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After a half-century, Aurora Bridge Club set to play last game in town

September 13, 2017   ·   0 Comments

By Brock Weir

After over 50 years of being an outlet for card-savvy players from Aurora and beyond, the venerable Aurora Bridge Club is preparing to deal its last hand in its namesake town.
On Friday, September 29, the venerable – and continually growing – group will total up their scores after nearly 50 years in the former Aurora Public Library building on Victoria Street before their move to Newmarket. Nevertheless, they hold out hope that some day they will be able to return.
The move is not a decision the Aurora Bridge Club has taken lightly, but a decision that had to be made as their current home will soon meet the wrecking ball paving the way for Library Square.
The Club has been searching for a new home within Aurora’s town lines since Council reiterated its decision to demolish the old library and adjacent seniors centre earlier this year.
While Council also tasked staff with helping groups using the facilities, including the Bridge Club, find new homes, the sheer size of the club’s regular games made it a challenge to find suitable space within Aurora.
“We are very disappointed that the Town of Aurora could not find space within Aurora for our club,” says Anna Kennedy, President of the Aurora Bridge Club. “I find this unacceptable as we have spent 50 years in Aurora and I do not believe the Town does enough to support its senior population.”
Nevertheless, available Town facilities could not accommodate all members without cutting games and the number of members able to participate.
“We looked at everything in Aurora, looked at every church that was available, had four real estate people looking for us in Aurora, had the Town, after we asked them to find something, and the only thing we came up with was Trinity Anglican Church,” says Ms. Kennedy. “But they could not accommodate all of our games. We would have to lose two games on Wednesday if we stayed there and they wanted $500 more for rent.”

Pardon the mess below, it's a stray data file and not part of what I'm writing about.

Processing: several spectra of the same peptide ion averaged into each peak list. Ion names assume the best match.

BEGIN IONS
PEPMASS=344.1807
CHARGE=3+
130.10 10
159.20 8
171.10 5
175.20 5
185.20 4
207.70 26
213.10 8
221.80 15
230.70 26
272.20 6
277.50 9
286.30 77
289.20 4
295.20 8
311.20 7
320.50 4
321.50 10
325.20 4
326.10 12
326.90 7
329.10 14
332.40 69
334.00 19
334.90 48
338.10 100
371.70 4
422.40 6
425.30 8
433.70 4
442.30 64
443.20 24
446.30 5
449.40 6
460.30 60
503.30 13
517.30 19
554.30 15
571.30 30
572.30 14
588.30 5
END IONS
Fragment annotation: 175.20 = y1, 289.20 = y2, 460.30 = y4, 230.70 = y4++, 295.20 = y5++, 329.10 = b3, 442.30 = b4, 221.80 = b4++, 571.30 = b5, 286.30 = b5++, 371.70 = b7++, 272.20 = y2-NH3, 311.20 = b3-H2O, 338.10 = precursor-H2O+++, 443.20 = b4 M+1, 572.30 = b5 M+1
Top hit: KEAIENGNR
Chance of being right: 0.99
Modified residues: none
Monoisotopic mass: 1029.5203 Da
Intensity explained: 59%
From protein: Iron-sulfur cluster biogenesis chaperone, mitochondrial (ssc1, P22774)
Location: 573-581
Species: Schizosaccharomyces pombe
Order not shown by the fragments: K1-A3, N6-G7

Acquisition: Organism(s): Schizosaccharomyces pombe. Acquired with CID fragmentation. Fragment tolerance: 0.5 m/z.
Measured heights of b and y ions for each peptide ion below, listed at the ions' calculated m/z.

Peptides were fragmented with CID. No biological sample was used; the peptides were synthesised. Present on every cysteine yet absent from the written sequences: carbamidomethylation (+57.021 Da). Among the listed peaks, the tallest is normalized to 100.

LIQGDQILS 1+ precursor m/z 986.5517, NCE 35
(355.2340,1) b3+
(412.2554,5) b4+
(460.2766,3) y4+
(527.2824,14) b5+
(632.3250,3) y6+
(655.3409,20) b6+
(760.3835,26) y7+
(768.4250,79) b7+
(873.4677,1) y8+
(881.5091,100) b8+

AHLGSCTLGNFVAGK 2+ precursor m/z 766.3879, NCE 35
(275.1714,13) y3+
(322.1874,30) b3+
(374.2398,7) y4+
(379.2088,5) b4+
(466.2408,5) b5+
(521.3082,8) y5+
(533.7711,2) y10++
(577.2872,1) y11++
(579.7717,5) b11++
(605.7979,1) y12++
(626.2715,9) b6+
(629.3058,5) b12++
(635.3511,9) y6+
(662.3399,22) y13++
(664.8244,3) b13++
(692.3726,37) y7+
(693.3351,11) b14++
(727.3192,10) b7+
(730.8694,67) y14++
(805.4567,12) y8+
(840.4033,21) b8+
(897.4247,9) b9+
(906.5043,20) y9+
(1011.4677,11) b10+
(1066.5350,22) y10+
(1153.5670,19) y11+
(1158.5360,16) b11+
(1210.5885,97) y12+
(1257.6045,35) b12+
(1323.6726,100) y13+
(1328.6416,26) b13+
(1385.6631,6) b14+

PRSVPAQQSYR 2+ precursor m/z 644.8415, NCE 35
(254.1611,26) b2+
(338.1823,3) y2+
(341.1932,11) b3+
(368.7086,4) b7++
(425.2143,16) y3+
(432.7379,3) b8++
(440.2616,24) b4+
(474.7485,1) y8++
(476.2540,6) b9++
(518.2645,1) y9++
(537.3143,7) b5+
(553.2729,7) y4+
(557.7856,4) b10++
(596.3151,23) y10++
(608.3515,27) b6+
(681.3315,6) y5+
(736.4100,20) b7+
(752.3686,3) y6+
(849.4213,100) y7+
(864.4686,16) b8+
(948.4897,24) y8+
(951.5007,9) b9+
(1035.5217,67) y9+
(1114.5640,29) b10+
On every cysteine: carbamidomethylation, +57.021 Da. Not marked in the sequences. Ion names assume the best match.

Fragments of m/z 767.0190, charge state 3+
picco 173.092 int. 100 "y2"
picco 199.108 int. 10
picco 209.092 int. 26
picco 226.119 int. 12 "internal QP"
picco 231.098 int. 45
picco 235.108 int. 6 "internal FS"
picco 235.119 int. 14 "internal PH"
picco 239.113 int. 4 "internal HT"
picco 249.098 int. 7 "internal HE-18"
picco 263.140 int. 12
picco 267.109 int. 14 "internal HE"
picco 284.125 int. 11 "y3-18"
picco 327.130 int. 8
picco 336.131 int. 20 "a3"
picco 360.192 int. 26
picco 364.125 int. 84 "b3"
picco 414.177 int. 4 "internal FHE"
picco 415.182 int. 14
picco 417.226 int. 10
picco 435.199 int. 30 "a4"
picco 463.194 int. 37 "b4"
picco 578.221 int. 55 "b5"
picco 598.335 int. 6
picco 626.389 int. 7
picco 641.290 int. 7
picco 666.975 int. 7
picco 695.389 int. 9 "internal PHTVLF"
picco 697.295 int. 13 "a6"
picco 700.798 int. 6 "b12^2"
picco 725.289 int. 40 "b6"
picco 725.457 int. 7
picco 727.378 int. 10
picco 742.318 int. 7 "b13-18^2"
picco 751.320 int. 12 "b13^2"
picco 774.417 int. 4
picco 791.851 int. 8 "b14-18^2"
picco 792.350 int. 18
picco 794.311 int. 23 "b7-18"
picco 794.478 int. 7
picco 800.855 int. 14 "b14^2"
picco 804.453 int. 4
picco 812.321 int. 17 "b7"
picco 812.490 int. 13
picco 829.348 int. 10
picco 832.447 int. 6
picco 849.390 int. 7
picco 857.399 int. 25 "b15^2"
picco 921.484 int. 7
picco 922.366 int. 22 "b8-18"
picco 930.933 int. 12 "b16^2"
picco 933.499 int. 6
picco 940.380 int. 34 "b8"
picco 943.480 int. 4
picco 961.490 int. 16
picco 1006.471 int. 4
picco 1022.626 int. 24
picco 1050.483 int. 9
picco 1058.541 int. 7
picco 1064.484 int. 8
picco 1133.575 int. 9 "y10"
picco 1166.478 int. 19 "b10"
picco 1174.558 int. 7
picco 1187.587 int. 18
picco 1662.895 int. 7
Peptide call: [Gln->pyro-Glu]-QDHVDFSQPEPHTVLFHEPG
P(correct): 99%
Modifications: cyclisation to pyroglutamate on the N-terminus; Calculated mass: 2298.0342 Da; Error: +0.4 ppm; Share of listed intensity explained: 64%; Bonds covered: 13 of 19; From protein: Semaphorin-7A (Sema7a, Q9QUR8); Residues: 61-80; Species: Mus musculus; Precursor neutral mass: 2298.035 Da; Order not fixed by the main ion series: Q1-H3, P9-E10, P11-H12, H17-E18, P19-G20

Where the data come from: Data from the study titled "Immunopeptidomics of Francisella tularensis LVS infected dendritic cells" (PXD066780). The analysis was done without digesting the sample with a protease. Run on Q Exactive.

After placing an ad in The Auroran looking for more space, they received a bite from the Newmarket Veterans Association. Although they were reluctant to move to Newmarket, their space just off Main Street proved to tick all the necessary boxes.
“We’re devastated,” says Ms. Kennedy of the move. “We’re still keeping our name, we’re not changing it, and we’re saying to the Town, ‘You don’t have a spot for us now, but we’re hoping you have a spot for us in the future.’”
Each year, she says, the Bridge Club will offer a PowerPoint demonstration to Council driving home their message that they need space and they want to come home.
The last time they presented to Council, Councillor Sandra Humfryes dubbed the club “Aurora’s best kept secret” and these are words Ms. Kennedy says have stuck with her, steeling her resolve that “this will never happen again.
“As long as I am president, people will know they have a bridge club in Aurora,” she said. “I decided then and there that if we have to move, we’re going to be moving with people knowing we’re there. We will be contacting Councillors continuously letting them know that even though we are in Newmarket, we are the Aurora Bridge Club and they should remember us. If they really want to do something for seniors, they will find us something.”
Indeed, the benefits that bridge provides to our aging population has been key in their fight to find a place to stay in Aurora. While the club appeals far beyond just the senior demographic, it is a significant portion of the membership.
“For our seniors, it gave them a place to go. They can go to the Seniors’ Centre, but they can only play bridge once on a Monday and that is not ACBL bridge,” says Ms. Kennedy, noting the American Contract Bridge League allows participants across North American to see how they stand against groups across the continent. “Seniors are becoming a greater population in the world today and we should be focusing more of our Federal, Provincial and Municipal dollar towards seeing that they stay healthy. They have a lot to offer our community still today. Even though they might be over 70, they are a vibrant community unto themselves.
“It is so stimulating to our seniors because they go out and get a vibe from it that’s – can I say it is as good as marijuana? It gives them a hit you don’t get elsewhere and I think that is why they come back.”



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